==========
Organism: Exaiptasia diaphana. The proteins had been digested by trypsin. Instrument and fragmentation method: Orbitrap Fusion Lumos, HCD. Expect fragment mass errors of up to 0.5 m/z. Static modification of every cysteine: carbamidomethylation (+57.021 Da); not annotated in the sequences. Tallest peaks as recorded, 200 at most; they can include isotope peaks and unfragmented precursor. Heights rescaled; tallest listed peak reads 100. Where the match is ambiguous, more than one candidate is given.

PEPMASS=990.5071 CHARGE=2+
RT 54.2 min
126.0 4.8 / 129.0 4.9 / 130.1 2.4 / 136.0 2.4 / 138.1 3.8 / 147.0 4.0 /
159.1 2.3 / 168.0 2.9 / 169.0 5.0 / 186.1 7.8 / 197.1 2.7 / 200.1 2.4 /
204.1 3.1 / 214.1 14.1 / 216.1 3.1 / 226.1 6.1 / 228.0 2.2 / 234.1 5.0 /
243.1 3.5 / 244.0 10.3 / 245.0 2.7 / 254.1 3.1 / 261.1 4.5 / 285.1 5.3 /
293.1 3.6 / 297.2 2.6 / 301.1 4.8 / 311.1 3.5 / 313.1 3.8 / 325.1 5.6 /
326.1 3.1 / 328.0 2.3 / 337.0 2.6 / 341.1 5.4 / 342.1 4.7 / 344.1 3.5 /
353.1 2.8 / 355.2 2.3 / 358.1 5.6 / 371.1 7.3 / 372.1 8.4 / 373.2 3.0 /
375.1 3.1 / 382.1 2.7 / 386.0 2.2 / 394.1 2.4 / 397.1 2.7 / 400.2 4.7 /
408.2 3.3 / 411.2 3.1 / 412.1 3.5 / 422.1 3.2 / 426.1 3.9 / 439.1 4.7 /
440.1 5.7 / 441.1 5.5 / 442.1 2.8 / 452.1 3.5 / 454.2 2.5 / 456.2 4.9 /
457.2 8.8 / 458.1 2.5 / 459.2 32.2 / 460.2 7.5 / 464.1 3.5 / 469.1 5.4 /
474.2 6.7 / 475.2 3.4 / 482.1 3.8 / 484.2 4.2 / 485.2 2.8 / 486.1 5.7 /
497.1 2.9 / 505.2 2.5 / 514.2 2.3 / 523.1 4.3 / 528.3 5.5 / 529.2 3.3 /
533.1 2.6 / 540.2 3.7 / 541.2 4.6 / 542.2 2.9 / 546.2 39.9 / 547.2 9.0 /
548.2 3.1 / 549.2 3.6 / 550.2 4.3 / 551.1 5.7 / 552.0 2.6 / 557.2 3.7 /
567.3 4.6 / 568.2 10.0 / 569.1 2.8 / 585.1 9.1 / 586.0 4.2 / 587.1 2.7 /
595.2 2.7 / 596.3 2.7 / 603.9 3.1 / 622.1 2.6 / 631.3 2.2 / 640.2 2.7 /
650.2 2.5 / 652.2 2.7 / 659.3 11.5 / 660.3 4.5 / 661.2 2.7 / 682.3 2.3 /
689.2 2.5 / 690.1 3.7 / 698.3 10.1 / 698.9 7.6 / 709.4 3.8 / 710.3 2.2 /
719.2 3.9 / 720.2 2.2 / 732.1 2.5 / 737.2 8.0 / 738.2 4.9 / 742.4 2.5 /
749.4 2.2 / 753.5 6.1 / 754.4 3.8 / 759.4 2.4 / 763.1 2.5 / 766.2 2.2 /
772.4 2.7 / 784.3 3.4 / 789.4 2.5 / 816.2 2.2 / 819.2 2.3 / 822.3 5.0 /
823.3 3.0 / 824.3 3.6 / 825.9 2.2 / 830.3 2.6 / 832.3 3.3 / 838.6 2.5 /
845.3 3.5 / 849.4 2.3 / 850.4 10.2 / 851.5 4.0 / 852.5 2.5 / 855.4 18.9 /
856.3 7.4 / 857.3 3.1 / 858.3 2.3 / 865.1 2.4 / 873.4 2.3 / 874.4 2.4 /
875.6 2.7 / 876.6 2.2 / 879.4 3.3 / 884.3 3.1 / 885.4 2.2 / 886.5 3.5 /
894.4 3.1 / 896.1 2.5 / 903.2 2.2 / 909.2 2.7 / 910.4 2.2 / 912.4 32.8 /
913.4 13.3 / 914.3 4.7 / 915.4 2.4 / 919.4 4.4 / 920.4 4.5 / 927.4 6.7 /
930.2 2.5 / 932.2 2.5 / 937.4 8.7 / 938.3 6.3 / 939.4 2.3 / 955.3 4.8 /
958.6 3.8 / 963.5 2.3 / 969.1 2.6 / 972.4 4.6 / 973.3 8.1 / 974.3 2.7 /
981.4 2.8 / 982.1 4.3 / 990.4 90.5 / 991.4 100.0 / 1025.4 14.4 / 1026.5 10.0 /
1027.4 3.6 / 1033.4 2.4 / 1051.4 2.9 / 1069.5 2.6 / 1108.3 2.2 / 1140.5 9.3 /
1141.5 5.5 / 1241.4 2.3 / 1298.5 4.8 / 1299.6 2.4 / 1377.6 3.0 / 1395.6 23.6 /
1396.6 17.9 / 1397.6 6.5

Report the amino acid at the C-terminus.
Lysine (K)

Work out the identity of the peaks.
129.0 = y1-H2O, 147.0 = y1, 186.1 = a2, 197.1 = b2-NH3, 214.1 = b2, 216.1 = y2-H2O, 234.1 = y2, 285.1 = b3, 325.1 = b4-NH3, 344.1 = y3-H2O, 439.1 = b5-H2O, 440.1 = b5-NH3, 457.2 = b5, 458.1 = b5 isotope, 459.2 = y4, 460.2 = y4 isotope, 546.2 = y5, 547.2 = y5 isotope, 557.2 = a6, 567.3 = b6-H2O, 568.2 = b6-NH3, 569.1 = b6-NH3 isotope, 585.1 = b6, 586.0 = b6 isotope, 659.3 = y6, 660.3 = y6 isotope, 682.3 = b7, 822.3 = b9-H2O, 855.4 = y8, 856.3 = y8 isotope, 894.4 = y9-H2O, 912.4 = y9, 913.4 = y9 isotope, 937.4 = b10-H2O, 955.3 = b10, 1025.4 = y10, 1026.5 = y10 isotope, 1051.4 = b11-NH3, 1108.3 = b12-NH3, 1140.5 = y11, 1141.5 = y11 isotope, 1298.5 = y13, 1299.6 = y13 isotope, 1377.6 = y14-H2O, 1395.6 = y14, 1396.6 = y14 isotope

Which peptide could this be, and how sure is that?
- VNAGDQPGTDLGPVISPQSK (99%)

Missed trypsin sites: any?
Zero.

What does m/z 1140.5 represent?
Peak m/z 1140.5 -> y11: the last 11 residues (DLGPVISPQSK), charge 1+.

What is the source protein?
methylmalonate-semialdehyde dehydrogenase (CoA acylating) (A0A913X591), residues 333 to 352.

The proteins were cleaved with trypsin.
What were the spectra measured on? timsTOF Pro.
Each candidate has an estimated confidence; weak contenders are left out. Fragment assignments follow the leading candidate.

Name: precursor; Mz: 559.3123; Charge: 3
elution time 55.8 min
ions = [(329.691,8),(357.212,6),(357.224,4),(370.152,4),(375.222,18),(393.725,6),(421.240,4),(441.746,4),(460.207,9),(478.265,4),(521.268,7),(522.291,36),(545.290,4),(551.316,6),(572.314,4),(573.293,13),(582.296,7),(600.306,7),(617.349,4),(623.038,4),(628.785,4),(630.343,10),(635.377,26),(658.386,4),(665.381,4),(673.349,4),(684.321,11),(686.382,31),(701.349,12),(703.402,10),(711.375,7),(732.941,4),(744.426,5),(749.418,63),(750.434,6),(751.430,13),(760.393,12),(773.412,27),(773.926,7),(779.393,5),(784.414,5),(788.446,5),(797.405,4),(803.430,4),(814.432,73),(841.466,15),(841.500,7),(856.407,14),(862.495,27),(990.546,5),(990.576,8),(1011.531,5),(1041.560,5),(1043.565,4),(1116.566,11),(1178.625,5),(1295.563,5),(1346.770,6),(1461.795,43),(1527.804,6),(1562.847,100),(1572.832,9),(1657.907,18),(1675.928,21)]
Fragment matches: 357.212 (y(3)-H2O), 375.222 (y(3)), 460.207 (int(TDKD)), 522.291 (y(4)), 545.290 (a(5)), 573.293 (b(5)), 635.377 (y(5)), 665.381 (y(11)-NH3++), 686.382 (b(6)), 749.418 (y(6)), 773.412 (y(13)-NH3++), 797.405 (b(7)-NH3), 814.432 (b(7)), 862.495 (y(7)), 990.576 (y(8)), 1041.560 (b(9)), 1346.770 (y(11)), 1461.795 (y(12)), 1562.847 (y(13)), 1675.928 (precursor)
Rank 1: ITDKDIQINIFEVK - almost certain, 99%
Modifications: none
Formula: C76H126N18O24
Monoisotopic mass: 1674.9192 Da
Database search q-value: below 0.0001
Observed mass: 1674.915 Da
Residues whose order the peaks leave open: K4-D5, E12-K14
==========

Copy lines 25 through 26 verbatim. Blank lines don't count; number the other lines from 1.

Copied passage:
772.4 2.7 / 784.3 3.4 / 789.4 2.5 / 816.2 2.2 / 819.2 2.3 / 822.3 5.0 /
823.3 3.0 / 824.3 3.6 / 825.9 2.2 / 830.3 2.6 / 832.3 3.3 / 838.6 2.5 /